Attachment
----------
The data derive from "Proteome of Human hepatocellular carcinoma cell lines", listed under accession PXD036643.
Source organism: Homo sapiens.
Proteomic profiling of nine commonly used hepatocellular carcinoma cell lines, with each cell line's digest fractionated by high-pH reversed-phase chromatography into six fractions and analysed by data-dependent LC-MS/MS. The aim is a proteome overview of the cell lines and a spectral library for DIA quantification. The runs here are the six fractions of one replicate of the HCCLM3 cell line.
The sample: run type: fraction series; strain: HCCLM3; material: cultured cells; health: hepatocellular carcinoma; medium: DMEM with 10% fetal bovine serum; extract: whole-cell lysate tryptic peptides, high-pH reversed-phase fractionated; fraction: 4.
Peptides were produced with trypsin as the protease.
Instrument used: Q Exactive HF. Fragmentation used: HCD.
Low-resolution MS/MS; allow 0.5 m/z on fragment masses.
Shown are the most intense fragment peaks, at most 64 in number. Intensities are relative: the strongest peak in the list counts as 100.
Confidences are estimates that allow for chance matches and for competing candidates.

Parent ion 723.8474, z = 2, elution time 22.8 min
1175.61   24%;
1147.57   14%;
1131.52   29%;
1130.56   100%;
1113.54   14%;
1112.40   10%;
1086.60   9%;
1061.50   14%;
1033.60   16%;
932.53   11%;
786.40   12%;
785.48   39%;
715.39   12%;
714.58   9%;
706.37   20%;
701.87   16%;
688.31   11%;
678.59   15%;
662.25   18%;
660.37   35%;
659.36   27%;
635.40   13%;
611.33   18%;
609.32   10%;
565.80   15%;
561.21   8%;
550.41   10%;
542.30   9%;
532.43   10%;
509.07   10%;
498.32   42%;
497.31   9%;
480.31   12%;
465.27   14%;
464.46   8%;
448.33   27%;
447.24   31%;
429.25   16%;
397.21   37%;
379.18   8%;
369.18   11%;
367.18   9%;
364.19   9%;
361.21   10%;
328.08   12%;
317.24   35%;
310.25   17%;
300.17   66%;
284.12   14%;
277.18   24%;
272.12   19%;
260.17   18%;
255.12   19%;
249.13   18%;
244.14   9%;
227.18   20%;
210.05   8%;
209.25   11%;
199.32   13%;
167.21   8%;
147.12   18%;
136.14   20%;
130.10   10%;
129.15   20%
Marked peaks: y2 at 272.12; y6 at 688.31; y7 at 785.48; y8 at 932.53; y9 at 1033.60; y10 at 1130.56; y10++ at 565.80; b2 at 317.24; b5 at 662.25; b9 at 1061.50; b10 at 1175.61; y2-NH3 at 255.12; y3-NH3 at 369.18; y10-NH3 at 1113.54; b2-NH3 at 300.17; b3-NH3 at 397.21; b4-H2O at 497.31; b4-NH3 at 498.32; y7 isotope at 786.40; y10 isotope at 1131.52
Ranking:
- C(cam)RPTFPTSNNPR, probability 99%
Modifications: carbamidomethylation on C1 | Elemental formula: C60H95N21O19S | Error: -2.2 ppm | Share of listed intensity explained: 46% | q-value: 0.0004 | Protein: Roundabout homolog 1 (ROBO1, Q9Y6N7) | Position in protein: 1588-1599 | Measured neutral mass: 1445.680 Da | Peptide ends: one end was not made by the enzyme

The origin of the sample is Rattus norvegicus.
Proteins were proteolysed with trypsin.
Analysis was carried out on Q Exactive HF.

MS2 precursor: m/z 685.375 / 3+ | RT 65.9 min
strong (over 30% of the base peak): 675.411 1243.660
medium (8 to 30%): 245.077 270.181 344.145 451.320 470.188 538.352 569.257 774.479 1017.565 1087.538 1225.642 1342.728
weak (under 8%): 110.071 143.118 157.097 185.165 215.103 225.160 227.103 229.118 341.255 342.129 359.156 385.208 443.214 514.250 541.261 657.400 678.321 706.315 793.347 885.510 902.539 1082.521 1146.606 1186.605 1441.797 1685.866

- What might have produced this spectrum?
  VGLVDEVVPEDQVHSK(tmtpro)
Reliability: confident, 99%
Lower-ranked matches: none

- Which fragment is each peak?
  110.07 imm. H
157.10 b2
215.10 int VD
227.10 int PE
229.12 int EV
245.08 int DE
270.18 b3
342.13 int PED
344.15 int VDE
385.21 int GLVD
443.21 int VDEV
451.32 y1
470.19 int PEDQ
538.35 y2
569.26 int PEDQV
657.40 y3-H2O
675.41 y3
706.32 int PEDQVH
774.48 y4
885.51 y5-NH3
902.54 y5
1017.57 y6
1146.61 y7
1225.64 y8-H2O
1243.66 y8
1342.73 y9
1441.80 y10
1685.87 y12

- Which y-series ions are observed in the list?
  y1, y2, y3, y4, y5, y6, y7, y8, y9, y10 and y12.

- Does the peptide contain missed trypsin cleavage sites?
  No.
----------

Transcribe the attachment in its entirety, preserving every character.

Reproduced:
The data derive from "Proteome of Human hepatocellular carcinoma cell lines", listed under accession PXD036643.
Source organism: Homo sapiens.
Proteomic profiling of nine commonly used hepatocellular carcinoma cell lines, with each cell line's digest fractionated by high-pH reversed-phase chromatography into six fractions and analysed by data-dependent LC-MS/MS. The aim is a proteome overview of the cell lines and a spectral library for DIA quantification. The runs here are the six fractions of one replicate of the HCCLM3 cell line.
The sample: run type: fraction series; strain: HCCLM3; material: cultured cells; health: hepatocellular carcinoma; medium: DMEM with 10% fetal bovine serum; extract: whole-cell lysate tryptic peptides, high-pH reversed-phase fractionated; fraction: 4.
Peptides were produced with trypsin as the protease.
Instrument used: Q Exactive HF. Fragmentation used: HCD.
Low-resolution MS/MS; allow 0.5 m/z on fragment masses.
Shown are the most intense fragment peaks, at most 64 in number. Intensities are relative: the strongest peak in the list counts as 100.
Confidences are estimates that allow for chance matches and for competing candidates.

Parent ion 723.8474, z = 2, elution time 22.8 min
1175.61   24%;
1147.57   14%;
1131.52   29%;
1130.56   100%;
1113.54   14%;
1112.40   10%;
1086.60   9%;
1061.50   14%;
1033.60   16%;
932.53   11%;
786.40   12%;
785.48   39%;
715.39   12%;
714.58   9%;
706.37   20%;
701.87   16%;
688.31   11%;
678.59   15%;
662.25   18%;
660.37   35%;
659.36   27%;
635.40   13%;
611.33   18%;
609.32   10%;
565.80   15%;
561.21   8%;
550.41   10%;
542.30   9%;
532.43   10%;
509.07   10%;
498.32   42%;
497.31   9%;
480.31   12%;
465.27   14%;
464.46   8%;
448.33   27%;
447.24   31%;
429.25   16%;
397.21   37%;
379.18   8%;
369.18   11%;
367.18   9%;
364.19   9%;
361.21   10%;
328.08   12%;
317.24   35%;
310.25   17%;
300.17   66%;
284.12   14%;
277.18   24%;
272.12   19%;
260.17   18%;
255.12   19%;
249.13   18%;
244.14   9%;
227.18   20%;
210.05   8%;
209.25   11%;
199.32   13%;
167.21   8%;
147.12   18%;
136.14   20%;
130.10   10%;
129.15   20%
Marked peaks: y2 at 272.12; y6 at 688.31; y7 at 785.48; y8 at 932.53; y9 at 1033.60; y10 at 1130.56; y10++ at 565.80; b2 at 317.24; b5 at 662.25; b9 at 1061.50; b10 at 1175.61; y2-NH3 at 255.12; y3-NH3 at 369.18; y10-NH3 at 1113.54; b2-NH3 at 300.17; b3-NH3 at 397.21; b4-H2O at 497.31; b4-NH3 at 498.32; y7 isotope at 786.40; y10 isotope at 1131.52
Ranking:
- C(cam)RPTFPTSNNPR, probability 99%
Modifications: carbamidomethylation on C1 | Elemental formula: C60H95N21O19S | Error: -2.2 ppm | Share of listed intensity explained: 46% | q-value: 0.0004 | Protein: Roundabout homolog 1 (ROBO1, Q9Y6N7) | Position in protein: 1588-1599 | Measured neutral mass: 1445.680 Da | Peptide ends: one end was not made by the enzyme

The origin of the sample is Rattus norvegicus.
Proteins were proteolysed with trypsin.
Analysis was carried out on Q Exactive HF.

MS2 precursor: m/z 685.375 / 3+ | RT 65.9 min
strong (over 30% of the base peak): 675.411 1243.660
medium (8 to 30%): 245.077 270.181 344.145 451.320 470.188 538.352 569.257 774.479 1017.565 1087.538 1225.642 1342.728
weak (under 8%): 110.071 143.118 157.097 185.165 215.103 225.160 227.103 229.118 341.255 342.129 359.156 385.208 443.214 514.250 541.261 657.400 678.321 706.315 793.347 885.510 902.539 1082.521 1146.606 1186.605 1441.797 1685.866

- What might have produced this spectrum?
  VGLVDEVVPEDQVHSK(tmtpro)
Reliability: confident, 99%
Lower-ranked matches: none

- Which fragment is each peak?
  110.07 imm. H
157.10 b2
215.10 int VD
227.10 int PE
229.12 int EV
245.08 int DE
270.18 b3
342.13 int PED
344.15 int VDE
385.21 int GLVD
443.21 int VDEV
451.32 y1
470.19 int PEDQ
538.35 y2
569.26 int PEDQV
657.40 y3-H2O
675.41 y3
706.32 int PEDQVH
774.48 y4
885.51 y5-NH3
902.54 y5
1017.57 y6
1146.61 y7
1225.64 y8-H2O
1243.66 y8
1342.73 y9
1441.80 y10
1685.87 y12

- Which y-series ions are observed in the list?
  y1, y2, y3, y4, y5, y6, y7, y8, y9, y10 and y12.

- Does the peptide contain missed trypsin cleavage sites?
  No.